Huron Consulting’s Alain Le Berre tells Patrizia Rossi what it really takes to make a business commercially viable
There is no place to hide for companies running into trouble in this day and age. Alain Le Berre, MD of global giant Huron Consulting Group, doesn’t necessarily think this is a bad thing. After all, responsible business leaders should always be willing to face the facts.
“Between 2004 and 2007, companies were not being restructured, they were simply getting refinanced,” says Le Berre, who earned his stripes at the Close Brothers European Special Situations team in London and the Big Four professional services firm, Ernst & Young.
“Many of those refinancing deals failed to properly address the underlying root causes of those business failures,” he continues. “They failed to provide sustainable restructuring solutions.”
A lot of companies are now paying the price of simply replacing one debt structure with another one. “What happened wasn’t restructuring in the proper sense,” he says. “All those companies were doing was creating a short-term solution to a long-term problem.”
For Le Berre, this is never going to be satisfactory. Instead, if a company is finding itself in an increasingly weakened position, there must be a thorough appraisal of where the problems lie and a pragmatic solution applied. “A bad case of financial restructuring is when a company comes back 18 to 24 months down the line wanting more restructuring advice.”
If the restructuring is done correctly, reasons Le Berre, “your client is not going to come back to you when you seem to be finished”. This approach seems to paying off at Huron, which posted revenue of $615 million for its most recent year-end – it reached number 43 in Fortune magazine’s list of the 100 fastest-growing companies – and it now has over 2,000 employees across the US, Europe, the Middle East and South-East Asia.
Le Berre says the UK division of the firm has worked with “eight different companies in as many months” in a number of sectors. These include retail, oil and gas, automotive, biotech and financial investment. “All of these companies have turnovers of various sizes, but each one has an international presence,” he comments.
The types of services in this area range from providing strategic planning, company assessments, crisis stabilisation and liquidity management and cash flow forecasting, right through to providing interim managers (CEO, CFO, COO) to bank loan refinancing and cost reduction initiatives. For Le Berre, the key to getting a company back on track is to align both the operational and financial restructuring.
“Typically, operational and financial restructuring projects have different time constraints. So for operational restructuring project, you would need 12 to 24 months before you could start to see the results, whereas the results of a financial restructuring may be required within a matter of months, if not weeks. When both are dealt with separately and you are not sufficiently coordinated, you end up lacking the necessary balance to move the business forward.”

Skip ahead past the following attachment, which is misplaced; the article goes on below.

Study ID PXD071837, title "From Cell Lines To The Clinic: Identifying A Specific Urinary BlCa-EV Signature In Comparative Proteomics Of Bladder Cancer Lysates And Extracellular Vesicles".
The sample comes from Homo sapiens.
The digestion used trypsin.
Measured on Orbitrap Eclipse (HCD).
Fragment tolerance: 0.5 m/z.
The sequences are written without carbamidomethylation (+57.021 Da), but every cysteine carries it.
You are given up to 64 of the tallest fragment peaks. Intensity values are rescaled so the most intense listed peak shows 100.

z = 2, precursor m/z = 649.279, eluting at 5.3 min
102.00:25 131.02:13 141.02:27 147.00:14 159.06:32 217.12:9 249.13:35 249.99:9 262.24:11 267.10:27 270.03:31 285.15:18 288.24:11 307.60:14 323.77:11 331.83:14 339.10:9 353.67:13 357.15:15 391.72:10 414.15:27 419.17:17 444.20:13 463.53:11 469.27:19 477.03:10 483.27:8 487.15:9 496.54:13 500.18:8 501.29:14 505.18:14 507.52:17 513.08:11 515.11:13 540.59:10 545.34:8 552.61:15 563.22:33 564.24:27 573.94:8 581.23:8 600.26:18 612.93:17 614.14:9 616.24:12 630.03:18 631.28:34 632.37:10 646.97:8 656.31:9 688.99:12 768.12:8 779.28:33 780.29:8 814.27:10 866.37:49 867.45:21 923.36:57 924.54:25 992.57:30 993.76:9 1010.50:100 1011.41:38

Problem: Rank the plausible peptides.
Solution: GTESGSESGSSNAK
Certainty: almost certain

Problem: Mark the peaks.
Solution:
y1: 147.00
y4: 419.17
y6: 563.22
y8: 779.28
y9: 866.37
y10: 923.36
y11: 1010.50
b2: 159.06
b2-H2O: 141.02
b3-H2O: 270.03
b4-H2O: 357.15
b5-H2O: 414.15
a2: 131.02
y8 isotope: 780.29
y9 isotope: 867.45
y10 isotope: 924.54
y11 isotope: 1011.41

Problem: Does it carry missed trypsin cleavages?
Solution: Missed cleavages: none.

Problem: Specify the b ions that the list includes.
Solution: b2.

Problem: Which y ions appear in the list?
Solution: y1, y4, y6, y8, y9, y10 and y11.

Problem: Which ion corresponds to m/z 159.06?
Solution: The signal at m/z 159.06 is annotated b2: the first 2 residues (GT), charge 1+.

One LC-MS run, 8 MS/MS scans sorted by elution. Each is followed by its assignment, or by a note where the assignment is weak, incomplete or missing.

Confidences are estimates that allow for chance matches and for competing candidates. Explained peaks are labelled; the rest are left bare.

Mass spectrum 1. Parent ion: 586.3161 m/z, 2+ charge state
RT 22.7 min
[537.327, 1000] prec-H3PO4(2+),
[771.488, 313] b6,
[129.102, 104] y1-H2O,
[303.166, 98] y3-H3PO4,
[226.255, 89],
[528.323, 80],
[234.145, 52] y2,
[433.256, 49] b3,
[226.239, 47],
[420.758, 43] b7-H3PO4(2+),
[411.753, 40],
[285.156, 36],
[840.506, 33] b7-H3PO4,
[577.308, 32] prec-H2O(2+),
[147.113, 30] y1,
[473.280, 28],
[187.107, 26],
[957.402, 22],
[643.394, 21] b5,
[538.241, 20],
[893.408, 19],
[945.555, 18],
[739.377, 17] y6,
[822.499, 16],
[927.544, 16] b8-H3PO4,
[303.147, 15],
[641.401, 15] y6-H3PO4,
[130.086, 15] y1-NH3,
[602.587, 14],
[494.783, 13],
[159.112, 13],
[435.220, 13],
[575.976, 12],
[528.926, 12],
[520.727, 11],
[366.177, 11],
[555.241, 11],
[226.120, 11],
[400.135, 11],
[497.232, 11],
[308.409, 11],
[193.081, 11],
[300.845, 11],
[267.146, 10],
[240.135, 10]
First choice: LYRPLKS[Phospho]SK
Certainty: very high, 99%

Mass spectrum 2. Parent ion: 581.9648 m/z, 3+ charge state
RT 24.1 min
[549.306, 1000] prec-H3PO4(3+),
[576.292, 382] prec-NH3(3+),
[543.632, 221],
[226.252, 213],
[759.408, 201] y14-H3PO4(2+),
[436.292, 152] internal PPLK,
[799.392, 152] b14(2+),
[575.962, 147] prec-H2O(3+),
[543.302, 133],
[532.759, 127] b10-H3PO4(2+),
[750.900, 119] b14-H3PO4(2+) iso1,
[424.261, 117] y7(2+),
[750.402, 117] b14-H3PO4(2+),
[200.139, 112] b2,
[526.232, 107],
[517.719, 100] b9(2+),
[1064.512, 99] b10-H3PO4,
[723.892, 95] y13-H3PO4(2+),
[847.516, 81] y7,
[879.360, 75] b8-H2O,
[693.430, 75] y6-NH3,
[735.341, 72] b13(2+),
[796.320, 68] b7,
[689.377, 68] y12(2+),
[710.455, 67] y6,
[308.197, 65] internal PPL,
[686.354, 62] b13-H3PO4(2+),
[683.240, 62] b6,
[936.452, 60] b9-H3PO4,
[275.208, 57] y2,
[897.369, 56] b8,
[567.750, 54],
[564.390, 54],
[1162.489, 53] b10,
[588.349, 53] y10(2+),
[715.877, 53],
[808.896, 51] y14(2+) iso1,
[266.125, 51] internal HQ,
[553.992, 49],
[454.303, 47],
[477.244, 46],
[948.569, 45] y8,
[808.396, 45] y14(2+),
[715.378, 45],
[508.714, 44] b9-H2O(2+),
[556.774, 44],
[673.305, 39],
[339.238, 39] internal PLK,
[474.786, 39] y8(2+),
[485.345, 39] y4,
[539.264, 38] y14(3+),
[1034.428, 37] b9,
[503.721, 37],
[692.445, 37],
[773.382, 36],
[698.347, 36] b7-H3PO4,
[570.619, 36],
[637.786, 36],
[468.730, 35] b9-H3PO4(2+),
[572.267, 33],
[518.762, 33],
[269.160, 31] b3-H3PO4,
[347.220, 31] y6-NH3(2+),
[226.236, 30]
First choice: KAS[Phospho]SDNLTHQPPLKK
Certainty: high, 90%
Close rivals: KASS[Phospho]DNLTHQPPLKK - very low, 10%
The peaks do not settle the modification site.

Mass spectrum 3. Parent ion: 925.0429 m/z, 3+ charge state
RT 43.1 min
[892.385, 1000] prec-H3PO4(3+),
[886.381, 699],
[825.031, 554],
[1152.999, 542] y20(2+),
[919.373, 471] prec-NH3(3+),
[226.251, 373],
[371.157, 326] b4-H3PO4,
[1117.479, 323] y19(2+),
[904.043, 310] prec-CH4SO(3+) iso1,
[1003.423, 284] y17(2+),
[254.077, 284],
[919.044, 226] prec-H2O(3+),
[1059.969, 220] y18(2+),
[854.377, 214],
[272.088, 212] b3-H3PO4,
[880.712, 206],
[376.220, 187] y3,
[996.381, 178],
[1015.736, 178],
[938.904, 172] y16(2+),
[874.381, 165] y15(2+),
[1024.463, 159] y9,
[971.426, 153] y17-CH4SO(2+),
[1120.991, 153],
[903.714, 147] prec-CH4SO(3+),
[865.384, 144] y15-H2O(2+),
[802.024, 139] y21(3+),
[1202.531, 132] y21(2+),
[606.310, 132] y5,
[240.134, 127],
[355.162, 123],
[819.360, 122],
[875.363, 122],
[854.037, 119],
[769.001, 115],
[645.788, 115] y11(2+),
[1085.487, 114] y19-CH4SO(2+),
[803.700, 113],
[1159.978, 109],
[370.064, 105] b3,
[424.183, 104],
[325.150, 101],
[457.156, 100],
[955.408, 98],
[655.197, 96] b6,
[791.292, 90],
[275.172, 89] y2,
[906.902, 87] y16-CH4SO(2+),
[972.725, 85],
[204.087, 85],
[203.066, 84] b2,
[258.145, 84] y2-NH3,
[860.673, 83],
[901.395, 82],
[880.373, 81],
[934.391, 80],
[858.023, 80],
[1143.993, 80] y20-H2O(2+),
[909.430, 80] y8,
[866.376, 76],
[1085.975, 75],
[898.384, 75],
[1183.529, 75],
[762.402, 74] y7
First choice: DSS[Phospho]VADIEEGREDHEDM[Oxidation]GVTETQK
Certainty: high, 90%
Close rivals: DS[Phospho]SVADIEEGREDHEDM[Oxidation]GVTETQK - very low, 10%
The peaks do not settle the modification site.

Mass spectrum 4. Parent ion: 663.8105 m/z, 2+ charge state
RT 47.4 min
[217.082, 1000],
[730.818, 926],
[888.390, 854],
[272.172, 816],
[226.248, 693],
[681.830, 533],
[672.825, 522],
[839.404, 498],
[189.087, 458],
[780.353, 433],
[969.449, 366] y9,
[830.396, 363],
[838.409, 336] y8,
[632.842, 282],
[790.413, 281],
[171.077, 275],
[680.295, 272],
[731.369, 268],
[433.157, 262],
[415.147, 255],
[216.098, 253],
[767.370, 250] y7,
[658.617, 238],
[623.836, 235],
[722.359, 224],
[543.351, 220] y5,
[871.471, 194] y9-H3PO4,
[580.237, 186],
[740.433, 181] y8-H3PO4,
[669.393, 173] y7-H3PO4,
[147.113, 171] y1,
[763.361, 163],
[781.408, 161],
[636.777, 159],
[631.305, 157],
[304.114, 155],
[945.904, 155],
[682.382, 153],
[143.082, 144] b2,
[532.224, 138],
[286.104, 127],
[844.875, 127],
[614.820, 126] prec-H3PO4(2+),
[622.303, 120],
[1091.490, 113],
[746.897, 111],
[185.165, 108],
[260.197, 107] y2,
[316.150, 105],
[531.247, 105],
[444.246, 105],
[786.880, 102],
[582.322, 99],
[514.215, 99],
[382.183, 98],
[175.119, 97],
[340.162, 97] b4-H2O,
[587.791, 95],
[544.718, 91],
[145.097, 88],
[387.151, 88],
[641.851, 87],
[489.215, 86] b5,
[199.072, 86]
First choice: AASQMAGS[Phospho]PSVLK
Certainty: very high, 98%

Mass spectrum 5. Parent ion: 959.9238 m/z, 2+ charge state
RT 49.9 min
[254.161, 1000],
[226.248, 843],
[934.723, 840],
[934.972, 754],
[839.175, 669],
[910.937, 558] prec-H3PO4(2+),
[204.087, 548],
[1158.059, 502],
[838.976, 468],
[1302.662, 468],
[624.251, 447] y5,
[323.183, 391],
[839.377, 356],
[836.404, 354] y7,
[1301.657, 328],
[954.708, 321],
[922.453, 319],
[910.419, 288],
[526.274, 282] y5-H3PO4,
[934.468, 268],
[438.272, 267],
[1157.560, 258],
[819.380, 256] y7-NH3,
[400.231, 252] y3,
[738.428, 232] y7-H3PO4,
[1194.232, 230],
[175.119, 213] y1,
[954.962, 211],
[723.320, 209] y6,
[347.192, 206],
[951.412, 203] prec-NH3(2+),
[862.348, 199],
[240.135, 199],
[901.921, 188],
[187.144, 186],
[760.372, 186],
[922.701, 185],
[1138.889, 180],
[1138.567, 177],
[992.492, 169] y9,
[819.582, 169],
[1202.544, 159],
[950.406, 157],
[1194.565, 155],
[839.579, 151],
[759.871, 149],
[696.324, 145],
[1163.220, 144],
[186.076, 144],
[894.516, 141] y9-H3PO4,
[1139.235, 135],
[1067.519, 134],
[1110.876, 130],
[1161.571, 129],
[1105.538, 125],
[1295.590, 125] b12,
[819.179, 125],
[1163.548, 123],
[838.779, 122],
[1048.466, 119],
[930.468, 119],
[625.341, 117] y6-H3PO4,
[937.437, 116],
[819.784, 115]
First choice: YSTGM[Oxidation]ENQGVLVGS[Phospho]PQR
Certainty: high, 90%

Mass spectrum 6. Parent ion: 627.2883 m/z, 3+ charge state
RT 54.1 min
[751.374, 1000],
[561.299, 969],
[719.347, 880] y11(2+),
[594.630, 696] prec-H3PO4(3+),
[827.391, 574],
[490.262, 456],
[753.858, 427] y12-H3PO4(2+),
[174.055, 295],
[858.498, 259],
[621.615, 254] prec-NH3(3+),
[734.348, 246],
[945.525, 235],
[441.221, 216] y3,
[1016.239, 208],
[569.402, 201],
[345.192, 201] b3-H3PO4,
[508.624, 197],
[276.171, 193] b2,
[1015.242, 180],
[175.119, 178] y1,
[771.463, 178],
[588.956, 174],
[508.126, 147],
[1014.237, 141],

Le Berre stresses that while it is important to understand a business as a whole entity and not look at it in silos, it’s important to focus on what the main problem is with any particular company. “We will concentrate on one area. Sure, we take an objective view of the entire business, but then we discuss in conjunction with senior management or investors what it is they think we can do for their business.”
If a turnaround or restructuring is to succeed, then key stakeholders will often have to rethink the business’ priorities. This may mean focusing on cash and liquidity as opposed to profit in order to stabilise the organisation. Le Berre says that its consultants also have the experience to know how feasible it is to arrange different types of funding, be that a rights issue for a public company or some form of asset-based lending for a retail concern.
One trend he identifies in the market is a number of private equity firms seeking to invest or reinvest in companies – a sign that just because a company may have lost its way, it doesn’t mean the intrinsic value of the business can’t be rediscovered in the long run. “There is definitely activity among the private equity firms,” he says, noting that inevitably there are also a number of players seeking to purchase the right kind of distressed asset.
As for Huron, Le Berre expects the wide variety of work to continue apace. He gives the examples of working with an international automotive supplier where the firm has conducted an “operational restructuring diagnosis and the following action plan to be implemented”, and elsewhere Huron has assisted creditors of a distressed company by confirming the validity of the management’s “existing restructuring plan”.
What is loud and clear is that for any company that is floundering, regardless of sector or location, the imperative is to recognise the problem. “Don’t assume that you can afford to wait until the next month or the next quarter as chances are the circumstances will be more difficult tomorrow than they are today.”